"The herded wolves, bold only to pursue; The obscene ravens, clamorous o'er the dead; The vultures to the conqueror's banner true Who feed where Desolation first has fed, And whose wings rain contagion; how they fled, When, like Apollo, from his golden bow The Pythian of the age one arrow sped And smil'd! The spoilers tempt no second blow, They fawn on the proud feet that spurn them lying low.
Shelley is done mincing words here. People are acting beastly, and he's real mad about it. He calls those who criticize Keats "wolves," the type that are only brave when they are chasing their prey.
He also calls them "ravens" and "vultures," who feed on the dead, where "Desolation first has fed." Their cries are also like those of birds, who are "clamorous" (noisy) around a dead body.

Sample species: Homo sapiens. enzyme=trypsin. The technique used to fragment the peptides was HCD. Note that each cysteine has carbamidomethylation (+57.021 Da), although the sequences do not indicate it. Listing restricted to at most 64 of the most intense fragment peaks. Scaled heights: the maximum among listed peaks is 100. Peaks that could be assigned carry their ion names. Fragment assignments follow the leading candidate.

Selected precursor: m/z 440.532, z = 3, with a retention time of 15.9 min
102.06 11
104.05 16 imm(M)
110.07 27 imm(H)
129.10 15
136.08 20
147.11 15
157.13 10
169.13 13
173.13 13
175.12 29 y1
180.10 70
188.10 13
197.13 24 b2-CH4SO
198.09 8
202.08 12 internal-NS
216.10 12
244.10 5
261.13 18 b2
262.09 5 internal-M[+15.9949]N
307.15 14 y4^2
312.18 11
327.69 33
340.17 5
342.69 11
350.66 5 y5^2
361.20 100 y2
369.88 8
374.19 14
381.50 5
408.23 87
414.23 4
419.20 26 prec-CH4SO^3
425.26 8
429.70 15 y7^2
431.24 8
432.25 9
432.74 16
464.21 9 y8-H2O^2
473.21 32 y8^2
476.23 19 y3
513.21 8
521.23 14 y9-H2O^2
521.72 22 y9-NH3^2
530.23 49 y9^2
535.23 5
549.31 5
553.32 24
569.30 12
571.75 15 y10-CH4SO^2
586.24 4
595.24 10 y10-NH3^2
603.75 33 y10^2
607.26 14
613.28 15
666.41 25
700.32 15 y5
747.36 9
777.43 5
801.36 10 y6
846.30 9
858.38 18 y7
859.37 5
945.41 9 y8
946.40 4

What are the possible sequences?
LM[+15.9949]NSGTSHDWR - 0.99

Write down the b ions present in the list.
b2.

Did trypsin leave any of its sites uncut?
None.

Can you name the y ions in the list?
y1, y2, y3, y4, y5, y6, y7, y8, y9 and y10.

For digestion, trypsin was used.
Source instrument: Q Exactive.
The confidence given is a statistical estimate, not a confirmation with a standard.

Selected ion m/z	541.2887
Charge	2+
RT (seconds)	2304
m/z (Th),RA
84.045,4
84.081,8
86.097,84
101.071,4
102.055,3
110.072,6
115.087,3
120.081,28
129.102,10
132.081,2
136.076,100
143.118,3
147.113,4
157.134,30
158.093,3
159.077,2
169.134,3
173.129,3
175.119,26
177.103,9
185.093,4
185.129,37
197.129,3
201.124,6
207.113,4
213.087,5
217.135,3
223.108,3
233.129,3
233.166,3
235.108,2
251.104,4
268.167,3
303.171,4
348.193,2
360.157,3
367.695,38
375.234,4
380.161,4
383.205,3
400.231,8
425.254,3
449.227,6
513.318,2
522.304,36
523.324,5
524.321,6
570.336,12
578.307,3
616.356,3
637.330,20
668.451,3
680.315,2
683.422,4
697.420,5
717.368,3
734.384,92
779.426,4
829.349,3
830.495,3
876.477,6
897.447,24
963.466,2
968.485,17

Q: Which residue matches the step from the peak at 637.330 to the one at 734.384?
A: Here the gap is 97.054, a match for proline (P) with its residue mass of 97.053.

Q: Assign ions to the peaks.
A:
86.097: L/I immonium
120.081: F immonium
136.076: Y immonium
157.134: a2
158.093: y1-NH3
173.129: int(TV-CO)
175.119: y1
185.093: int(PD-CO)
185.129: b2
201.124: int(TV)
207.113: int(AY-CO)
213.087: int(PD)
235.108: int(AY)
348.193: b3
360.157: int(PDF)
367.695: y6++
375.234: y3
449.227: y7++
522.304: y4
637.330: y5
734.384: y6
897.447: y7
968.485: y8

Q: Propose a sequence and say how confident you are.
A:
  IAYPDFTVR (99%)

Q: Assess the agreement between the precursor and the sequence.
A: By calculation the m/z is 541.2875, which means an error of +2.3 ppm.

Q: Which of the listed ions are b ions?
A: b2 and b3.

They flee, though, when Apollo (Greek god of Prophecy) shoots at them. These fortune-telling arrows (described as "Pythian"—relating to one of Apollo's priestesses) that scare away the birds are symbolic of the realization that Keats was actually a great poet. In fact, once the critics realized he would be famous, they "fawned" (flattered and praised) Keats.
Yep, we told ya Shelley was mad. He hates that the people that once criticized Keats changed their tune when he became more respected and famous after his death.